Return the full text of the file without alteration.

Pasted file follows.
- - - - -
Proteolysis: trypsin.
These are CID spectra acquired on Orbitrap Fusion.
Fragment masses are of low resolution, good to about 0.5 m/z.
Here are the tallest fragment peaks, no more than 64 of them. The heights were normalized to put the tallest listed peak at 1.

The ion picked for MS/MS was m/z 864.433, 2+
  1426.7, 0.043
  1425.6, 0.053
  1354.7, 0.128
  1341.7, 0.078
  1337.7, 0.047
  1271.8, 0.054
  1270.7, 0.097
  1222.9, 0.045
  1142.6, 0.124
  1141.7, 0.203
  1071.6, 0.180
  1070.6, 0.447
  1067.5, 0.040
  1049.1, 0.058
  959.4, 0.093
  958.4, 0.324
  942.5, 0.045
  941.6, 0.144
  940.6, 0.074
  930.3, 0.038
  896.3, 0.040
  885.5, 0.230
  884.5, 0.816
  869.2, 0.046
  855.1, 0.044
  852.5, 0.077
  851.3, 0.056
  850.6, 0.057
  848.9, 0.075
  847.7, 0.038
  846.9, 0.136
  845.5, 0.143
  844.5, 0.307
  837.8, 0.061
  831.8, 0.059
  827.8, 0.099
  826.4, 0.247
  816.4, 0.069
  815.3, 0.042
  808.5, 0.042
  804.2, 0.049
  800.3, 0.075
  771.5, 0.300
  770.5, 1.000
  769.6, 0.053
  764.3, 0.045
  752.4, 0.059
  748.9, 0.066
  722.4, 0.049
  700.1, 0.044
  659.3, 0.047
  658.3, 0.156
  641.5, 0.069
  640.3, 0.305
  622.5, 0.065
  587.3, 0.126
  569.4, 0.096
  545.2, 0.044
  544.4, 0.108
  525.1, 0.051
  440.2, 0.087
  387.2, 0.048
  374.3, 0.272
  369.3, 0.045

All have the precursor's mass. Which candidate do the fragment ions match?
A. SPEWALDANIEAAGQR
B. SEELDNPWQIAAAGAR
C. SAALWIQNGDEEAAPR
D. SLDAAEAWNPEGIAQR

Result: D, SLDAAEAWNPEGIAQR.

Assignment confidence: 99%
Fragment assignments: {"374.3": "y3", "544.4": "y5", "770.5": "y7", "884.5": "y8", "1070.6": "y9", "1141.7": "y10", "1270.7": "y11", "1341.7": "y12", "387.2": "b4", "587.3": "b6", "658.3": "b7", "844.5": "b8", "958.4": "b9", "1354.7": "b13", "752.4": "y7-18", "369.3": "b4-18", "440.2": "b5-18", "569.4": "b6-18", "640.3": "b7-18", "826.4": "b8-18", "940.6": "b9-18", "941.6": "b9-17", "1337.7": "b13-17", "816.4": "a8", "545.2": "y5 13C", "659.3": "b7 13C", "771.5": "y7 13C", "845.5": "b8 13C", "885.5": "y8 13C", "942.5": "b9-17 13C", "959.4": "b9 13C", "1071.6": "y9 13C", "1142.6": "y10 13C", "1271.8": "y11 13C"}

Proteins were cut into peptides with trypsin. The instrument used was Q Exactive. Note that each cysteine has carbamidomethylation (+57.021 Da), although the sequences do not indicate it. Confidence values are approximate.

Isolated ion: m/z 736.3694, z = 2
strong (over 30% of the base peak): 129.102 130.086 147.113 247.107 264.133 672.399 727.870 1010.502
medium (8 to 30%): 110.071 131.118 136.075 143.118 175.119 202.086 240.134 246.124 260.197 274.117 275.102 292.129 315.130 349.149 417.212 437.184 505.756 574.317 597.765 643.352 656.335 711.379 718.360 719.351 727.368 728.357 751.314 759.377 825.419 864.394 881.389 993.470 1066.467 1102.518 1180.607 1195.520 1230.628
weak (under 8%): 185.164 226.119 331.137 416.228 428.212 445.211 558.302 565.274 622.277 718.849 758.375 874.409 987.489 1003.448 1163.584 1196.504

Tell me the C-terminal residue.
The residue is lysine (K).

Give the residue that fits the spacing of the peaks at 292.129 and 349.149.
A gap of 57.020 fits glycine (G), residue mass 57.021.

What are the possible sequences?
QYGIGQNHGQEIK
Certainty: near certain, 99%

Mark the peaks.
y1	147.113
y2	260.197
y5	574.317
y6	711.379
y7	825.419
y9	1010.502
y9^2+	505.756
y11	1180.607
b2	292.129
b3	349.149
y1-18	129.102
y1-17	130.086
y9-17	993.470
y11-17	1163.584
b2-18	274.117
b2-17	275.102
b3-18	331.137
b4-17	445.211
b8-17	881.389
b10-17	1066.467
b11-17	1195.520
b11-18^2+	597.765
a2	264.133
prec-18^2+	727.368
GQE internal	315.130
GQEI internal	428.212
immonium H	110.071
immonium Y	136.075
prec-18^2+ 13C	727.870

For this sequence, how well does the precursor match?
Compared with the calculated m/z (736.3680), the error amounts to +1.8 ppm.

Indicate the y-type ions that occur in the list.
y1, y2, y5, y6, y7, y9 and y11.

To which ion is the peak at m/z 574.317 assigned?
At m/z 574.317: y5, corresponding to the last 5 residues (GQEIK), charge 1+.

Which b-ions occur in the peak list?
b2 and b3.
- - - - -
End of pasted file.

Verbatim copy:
Proteolysis: trypsin.
These are CID spectra acquired on Orbitrap Fusion.
Fragment masses are of low resolution, good to about 0.5 m/z.
Here are the tallest fragment peaks, no more than 64 of them. The heights were normalized to put the tallest listed peak at 1.

The ion picked for MS/MS was m/z 864.433, 2+
  1426.7, 0.043
  1425.6, 0.053
  1354.7, 0.128
  1341.7, 0.078
  1337.7, 0.047
  1271.8, 0.054
  1270.7, 0.097
  1222.9, 0.045
  1142.6, 0.124
  1141.7, 0.203
  1071.6, 0.180
  1070.6, 0.447
  1067.5, 0.040
  1049.1, 0.058
  959.4, 0.093
  958.4, 0.324
  942.5, 0.045
  941.6, 0.144
  940.6, 0.074
  930.3, 0.038
  896.3, 0.040
  885.5, 0.230
  884.5, 0.816
  869.2, 0.046
  855.1, 0.044
  852.5, 0.077
  851.3, 0.056
  850.6, 0.057
  848.9, 0.075
  847.7, 0.038
  846.9, 0.136
  845.5, 0.143
  844.5, 0.307
  837.8, 0.061
  831.8, 0.059
  827.8, 0.099
  826.4, 0.247
  816.4, 0.069
  815.3, 0.042
  808.5, 0.042
  804.2, 0.049
  800.3, 0.075
  771.5, 0.300
  770.5, 1.000
  769.6, 0.053
  764.3, 0.045
  752.4, 0.059
  748.9, 0.066
  722.4, 0.049
  700.1, 0.044
  659.3, 0.047
  658.3, 0.156
  641.5, 0.069
  640.3, 0.305
  622.5, 0.065
  587.3, 0.126
  569.4, 0.096
  545.2, 0.044
  544.4, 0.108
  525.1, 0.051
  440.2, 0.087
  387.2, 0.048
  374.3, 0.272
  369.3, 0.045

All have the precursor's mass. Which candidate do the fragment ions match?
A. SPEWALDANIEAAGQR
B. SEELDNPWQIAAAGAR
C. SAALWIQNGDEEAAPR
D. SLDAAEAWNPEGIAQR

Result: D, SLDAAEAWNPEGIAQR.

Assignment confidence: 99%
Fragment assignments: {"374.3": "y3", "544.4": "y5", "770.5": "y7", "884.5": "y8", "1070.6": "y9", "1141.7": "y10", "1270.7": "y11", "1341.7": "y12", "387.2": "b4", "587.3": "b6", "658.3": "b7", "844.5": "b8", "958.4": "b9", "1354.7": "b13", "752.4": "y7-18", "369.3": "b4-18", "440.2": "b5-18", "569.4": "b6-18", "640.3": "b7-18", "826.4": "b8-18", "940.6": "b9-18", "941.6": "b9-17", "1337.7": "b13-17", "816.4": "a8", "545.2": "y5 13C", "659.3": "b7 13C", "771.5": "y7 13C", "845.5": "b8 13C", "885.5": "y8 13C", "942.5": "b9-17 13C", "959.4": "b9 13C", "1071.6": "y9 13C", "1142.6": "y10 13C", "1271.8": "y11 13C"}

Proteins were cut into peptides with trypsin. The instrument used was Q Exactive. Note that each cysteine has carbamidomethylation (+57.021 Da), although the sequences do not indicate it. Confidence values are approximate.

Isolated ion: m/z 736.3694, z = 2
strong (over 30% of the base peak): 129.102 130.086 147.113 247.107 264.133 672.399 727.870 1010.502
medium (8 to 30%): 110.071 131.118 136.075 143.118 175.119 202.086 240.134 246.124 260.197 274.117 275.102 292.129 315.130 349.149 417.212 437.184 505.756 574.317 597.765 643.352 656.335 711.379 718.360 719.351 727.368 728.357 751.314 759.377 825.419 864.394 881.389 993.470 1066.467 1102.518 1180.607 1195.520 1230.628
weak (under 8%): 185.164 226.119 331.137 416.228 428.212 445.211 558.302 565.274 622.277 718.849 758.375 874.409 987.489 1003.448 1163.584 1196.504

Tell me the C-terminal residue.
The residue is lysine (K).

Give the residue that fits the spacing of the peaks at 292.129 and 349.149.
A gap of 57.020 fits glycine (G), residue mass 57.021.

What are the possible sequences?
QYGIGQNHGQEIK
Certainty: near certain, 99%

Mark the peaks.
y1	147.113
y2	260.197
y5	574.317
y6	711.379
y7	825.419
y9	1010.502
y9^2+	505.756
y11	1180.607
b2	292.129
b3	349.149
y1-18	129.102
y1-17	130.086
y9-17	993.470
y11-17	1163.584
b2-18	274.117
b2-17	275.102
b3-18	331.137
b4-17	445.211
b8-17	881.389
b10-17	1066.467
b11-17	1195.520
b11-18^2+	597.765
a2	264.133
prec-18^2+	727.368
GQE internal	315.130
GQEI internal	428.212
immonium H	110.071
immonium Y	136.075
prec-18^2+ 13C	727.870

For this sequence, how well does the precursor match?
Compared with the calculated m/z (736.3680), the error amounts to +1.8 ppm.

Indicate the y-type ions that occur in the list.
y1, y2, y5, y6, y7, y9 and y11.

To which ion is the peak at m/z 574.317 assigned?
At m/z 574.317: y5, corresponding to the last 5 residues (GQEIK), charge 1+.

Which b-ions occur in the peak list?
b2 and b3.